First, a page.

Without the Spirit we cannot understand any text of Scripture, whatever the language or vernacular it may be. It is only the Spirit that will cause a person to understand the Bible. You may use the plainest of terms, draw detailed pictures, and explain the gospel five times over to the most brilliant man. But unless God has chosen this man as His own, there are no words in this earth or out of it that will make him believe. It is the Spirit only that will do this. As Paul says in I Corinthians 2:9, 10, “Eye hath not seen, nor ear heard, neither hath entered into the heart of man the things which God hath prepared for them that love him. But God hath revealed them unto us by his Spirit.” Also, in Romans 8:15, “Ye have received the Spirit of adoption, whereby ye cry, Abba, Father.”
And when God causes a person to believe, He will open His eyes to the truth of His Word. For that believer there will be no barrier in earth or below that will separate him from the revelation of the gospel. For we are promised that “The Lord openeth the eyes of the blind” (Ps. 146:8). God will cause us to see the salvation of Christ. This is God’s promise to those who worship Him in spirit and in truth.
The accusation of not fully embracing the implications of our Reformed heritage is a harsh accusation. Years of faithful pursuit of the truth as well as the struggles of 1924 and 1953 might prove otherwise. Yet it is a question we must ask ourselves. Have we not truly embraced our Reformed heritage? Search the Scriptures whether these things be so and you will find this heritage in the words of Paul in I Corinthians 2:9, “For I determined not to know anything among you, save Jesus Christ, and him crucified.” Look for the church that preaches the gospel of Christ crucified in all its purity and wonder, and you will have found a church that has embraced all the implications of its Reformed heritage.
I have just read your editorial, “Covenantal Universalism: New Form of an Old Attack on Sovereign Grace” (Standard Bearer, April 15, 2004). It is, to the best of my recollection, the best brief statement and criticism of this error I have ever seen anywhere. You have done a great service. I hope this editorial receives wide circulation. I plan to commend it to many. Thanks for your continued contributions in defense of the Reformed faith.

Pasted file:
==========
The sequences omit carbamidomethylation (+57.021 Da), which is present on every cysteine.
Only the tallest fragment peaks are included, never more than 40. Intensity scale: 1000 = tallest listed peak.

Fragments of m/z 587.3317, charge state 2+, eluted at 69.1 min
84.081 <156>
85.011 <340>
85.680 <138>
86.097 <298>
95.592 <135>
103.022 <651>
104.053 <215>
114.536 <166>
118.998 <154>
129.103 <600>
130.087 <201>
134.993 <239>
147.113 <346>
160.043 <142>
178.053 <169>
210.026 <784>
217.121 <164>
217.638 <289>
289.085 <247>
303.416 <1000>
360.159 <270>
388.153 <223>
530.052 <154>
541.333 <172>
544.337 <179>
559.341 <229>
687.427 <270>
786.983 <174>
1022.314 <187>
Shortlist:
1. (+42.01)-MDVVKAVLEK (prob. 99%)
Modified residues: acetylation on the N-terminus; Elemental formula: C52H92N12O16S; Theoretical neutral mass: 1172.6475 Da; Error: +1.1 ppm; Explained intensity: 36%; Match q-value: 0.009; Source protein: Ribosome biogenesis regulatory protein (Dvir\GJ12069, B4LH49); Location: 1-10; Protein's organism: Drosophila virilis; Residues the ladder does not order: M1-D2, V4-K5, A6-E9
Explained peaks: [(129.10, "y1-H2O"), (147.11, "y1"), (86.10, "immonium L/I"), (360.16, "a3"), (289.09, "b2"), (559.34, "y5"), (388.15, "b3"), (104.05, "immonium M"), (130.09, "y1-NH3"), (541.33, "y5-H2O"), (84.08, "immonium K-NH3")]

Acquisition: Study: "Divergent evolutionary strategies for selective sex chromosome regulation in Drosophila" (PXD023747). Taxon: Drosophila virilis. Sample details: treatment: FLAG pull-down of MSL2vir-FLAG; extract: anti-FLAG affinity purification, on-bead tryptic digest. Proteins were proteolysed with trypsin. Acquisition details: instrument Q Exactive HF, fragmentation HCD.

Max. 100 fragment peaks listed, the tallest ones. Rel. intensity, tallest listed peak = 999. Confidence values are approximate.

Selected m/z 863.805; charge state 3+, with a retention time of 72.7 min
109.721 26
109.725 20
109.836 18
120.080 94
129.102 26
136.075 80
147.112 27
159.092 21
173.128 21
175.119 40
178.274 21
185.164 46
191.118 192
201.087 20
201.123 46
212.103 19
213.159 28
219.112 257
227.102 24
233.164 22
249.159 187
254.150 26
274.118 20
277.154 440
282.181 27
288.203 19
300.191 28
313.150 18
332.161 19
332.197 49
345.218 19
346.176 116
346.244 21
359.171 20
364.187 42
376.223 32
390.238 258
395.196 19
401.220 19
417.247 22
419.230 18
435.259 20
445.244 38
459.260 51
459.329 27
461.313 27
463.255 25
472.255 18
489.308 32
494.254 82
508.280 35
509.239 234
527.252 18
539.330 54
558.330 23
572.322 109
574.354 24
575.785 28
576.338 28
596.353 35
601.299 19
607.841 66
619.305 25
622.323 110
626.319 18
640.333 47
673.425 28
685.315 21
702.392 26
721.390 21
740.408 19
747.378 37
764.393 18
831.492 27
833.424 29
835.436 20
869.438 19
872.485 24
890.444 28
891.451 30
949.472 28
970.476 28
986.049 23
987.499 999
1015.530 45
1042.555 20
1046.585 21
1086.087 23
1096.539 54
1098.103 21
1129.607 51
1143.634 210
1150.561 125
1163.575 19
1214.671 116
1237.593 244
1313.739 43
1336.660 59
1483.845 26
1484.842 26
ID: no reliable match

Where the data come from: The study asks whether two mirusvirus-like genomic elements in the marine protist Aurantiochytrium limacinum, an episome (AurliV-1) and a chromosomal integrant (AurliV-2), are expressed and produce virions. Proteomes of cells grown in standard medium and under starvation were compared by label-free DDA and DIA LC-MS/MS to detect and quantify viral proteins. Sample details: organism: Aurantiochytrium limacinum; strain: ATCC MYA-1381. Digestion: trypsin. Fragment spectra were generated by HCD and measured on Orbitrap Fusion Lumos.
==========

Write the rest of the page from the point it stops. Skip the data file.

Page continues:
(Dr.) Carl W. Bogue
Akron, Ohio A few comments before my question. As I was growing up, my parents always emphasized to us children the importance of church membership. This included membership in the church with the three marks of a faithful church as described by Article 28 and 29 of the Belgic Confession. My father, who served many years as elder in the church, reminded us not a few times that when the elders had their meetings with those who desired to leave the denomination, these individuals were warned that leaving was sin. If they persisted in their request, they were sent a certificate of dismissal from the Protestant Reformed Churches.
Now my questions. What is the significance of the certificate of dismissal? Does not the seriousness of this action warrant such a certificate?
A certificate of dismissal is an official document signed by a consistory that testifies that an individual (or family) has been a member of a congregation until the date given—the point being, that the said individual is a member no longer. (For the form, cf. The Church Order Book of the Protestant Reformed Churches, p. 125.) The consistory sends this to an individual who insists on leaving the congregation and the denomination. (It is not sent to a member who wishes to join another congregation within the denomination, or a sister church; his membership is transferred.) If the individual is under discipline at the time of his departure, that fact is noted on the certificate.
At first reading, the certificate might not indicate its grave implications. The significance of the certificate of dismissal is that the individual is not a member of the church of Christ as instituted on this earth. Few circumstances in a man’s life could be more serious. The Belgic Confession correctly expresses the Reformed believer’s confession (Art. 28)—”We believe, since this holy congregation is an assembly of those who are saved, and that out of it there is no salvation, that no person, of whatsoever state or condition he may be, ought to withdraw himself to live in a separate state from it….” And it concludes “Therefore all those who separate themselves from the same, or do not join themselves to it, act contrary to the ordinance of God.”